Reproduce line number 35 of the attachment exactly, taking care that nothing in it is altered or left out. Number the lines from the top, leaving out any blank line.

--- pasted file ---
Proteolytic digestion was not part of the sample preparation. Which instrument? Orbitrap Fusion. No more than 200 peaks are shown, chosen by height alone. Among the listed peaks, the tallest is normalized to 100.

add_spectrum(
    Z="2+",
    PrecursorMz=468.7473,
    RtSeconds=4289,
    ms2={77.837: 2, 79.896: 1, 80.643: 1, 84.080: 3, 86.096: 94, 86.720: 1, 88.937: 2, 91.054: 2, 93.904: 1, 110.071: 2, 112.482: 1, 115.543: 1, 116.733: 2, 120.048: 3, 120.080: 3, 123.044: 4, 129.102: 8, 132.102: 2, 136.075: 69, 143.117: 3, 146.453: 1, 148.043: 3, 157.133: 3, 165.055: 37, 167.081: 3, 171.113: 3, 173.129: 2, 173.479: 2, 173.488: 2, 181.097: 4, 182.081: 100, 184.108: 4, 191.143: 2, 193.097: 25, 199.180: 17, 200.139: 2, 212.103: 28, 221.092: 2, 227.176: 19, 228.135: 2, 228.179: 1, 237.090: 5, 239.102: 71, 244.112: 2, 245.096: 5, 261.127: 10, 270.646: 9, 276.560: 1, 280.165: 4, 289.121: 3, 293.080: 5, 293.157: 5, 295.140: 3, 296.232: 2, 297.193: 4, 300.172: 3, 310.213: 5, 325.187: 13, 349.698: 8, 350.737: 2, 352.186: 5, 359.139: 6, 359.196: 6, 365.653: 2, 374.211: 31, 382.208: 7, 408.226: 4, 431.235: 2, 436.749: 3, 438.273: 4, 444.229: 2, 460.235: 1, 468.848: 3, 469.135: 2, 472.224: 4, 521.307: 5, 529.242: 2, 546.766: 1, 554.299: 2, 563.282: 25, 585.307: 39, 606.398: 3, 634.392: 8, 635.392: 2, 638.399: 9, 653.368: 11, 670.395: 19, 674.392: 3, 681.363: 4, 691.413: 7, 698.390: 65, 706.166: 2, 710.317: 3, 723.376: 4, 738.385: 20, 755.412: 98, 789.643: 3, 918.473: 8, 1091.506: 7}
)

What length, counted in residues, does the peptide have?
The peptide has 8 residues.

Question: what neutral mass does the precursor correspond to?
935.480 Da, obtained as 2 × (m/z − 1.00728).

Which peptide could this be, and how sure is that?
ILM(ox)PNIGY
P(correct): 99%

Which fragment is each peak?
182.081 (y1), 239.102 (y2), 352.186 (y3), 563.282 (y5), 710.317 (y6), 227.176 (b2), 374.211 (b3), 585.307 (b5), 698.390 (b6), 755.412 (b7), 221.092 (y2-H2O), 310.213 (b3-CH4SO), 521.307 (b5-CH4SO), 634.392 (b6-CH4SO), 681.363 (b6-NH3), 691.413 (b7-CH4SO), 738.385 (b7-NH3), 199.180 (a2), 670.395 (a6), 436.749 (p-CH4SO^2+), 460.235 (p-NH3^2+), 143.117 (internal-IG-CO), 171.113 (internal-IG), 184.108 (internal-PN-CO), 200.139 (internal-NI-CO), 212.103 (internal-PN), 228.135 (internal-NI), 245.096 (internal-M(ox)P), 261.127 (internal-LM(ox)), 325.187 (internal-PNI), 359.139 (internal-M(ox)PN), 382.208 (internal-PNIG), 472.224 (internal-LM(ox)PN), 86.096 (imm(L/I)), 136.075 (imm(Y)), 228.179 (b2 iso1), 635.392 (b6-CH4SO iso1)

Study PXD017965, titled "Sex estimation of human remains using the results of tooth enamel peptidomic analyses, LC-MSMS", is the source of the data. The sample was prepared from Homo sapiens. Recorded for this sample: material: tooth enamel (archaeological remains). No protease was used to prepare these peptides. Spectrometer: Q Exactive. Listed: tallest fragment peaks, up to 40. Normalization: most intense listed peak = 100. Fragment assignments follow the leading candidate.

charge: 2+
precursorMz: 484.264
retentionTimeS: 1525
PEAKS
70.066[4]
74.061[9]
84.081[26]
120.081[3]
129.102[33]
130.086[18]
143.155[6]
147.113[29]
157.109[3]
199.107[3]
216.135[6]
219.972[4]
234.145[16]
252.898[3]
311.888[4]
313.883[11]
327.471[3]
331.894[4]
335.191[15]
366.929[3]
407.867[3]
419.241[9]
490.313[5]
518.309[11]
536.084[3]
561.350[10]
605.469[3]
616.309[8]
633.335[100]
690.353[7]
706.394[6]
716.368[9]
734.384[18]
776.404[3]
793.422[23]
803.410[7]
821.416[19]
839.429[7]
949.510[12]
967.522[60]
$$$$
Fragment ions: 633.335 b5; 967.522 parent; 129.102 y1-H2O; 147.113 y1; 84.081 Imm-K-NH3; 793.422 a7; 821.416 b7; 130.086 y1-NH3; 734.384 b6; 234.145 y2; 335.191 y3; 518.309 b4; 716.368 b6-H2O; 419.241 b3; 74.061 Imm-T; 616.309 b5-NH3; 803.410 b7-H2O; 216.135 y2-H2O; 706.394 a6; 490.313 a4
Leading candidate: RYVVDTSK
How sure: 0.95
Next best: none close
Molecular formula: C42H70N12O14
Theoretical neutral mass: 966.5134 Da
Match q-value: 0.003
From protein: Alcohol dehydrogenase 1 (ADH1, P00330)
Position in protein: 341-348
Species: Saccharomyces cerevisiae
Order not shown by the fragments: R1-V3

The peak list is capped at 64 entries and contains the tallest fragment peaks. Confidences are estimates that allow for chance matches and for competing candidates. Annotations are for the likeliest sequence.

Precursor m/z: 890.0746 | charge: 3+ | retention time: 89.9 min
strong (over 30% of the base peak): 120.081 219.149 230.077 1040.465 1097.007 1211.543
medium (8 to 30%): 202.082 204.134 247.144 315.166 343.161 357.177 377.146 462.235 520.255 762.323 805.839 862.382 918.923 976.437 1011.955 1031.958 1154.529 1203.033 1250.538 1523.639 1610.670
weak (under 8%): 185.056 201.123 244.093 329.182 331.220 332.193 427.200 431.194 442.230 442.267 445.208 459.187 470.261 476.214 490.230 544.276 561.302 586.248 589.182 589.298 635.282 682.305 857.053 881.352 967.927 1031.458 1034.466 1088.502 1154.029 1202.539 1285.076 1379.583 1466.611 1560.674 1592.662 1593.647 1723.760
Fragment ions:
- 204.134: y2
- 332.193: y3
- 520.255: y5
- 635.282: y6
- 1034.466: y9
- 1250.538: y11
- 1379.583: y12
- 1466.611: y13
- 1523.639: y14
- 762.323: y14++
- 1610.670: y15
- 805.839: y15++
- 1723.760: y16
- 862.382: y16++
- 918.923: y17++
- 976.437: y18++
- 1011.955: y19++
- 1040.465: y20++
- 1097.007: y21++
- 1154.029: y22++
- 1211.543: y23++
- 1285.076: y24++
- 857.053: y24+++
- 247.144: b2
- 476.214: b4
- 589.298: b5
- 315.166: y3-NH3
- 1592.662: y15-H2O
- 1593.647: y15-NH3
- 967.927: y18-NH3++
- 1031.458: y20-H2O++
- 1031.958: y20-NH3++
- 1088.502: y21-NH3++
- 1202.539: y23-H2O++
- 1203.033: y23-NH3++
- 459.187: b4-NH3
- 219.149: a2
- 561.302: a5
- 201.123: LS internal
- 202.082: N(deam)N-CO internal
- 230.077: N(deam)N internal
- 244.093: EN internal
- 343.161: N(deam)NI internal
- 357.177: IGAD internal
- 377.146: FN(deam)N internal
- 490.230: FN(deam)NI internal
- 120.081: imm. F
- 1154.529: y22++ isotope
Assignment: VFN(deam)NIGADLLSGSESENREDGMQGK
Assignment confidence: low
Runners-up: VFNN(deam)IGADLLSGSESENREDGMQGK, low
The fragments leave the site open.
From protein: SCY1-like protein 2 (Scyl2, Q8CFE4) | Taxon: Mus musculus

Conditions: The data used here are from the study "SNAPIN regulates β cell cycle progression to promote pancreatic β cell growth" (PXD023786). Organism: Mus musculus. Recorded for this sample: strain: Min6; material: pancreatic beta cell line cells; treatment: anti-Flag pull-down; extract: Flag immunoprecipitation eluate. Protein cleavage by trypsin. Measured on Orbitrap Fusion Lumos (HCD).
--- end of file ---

252.898[3]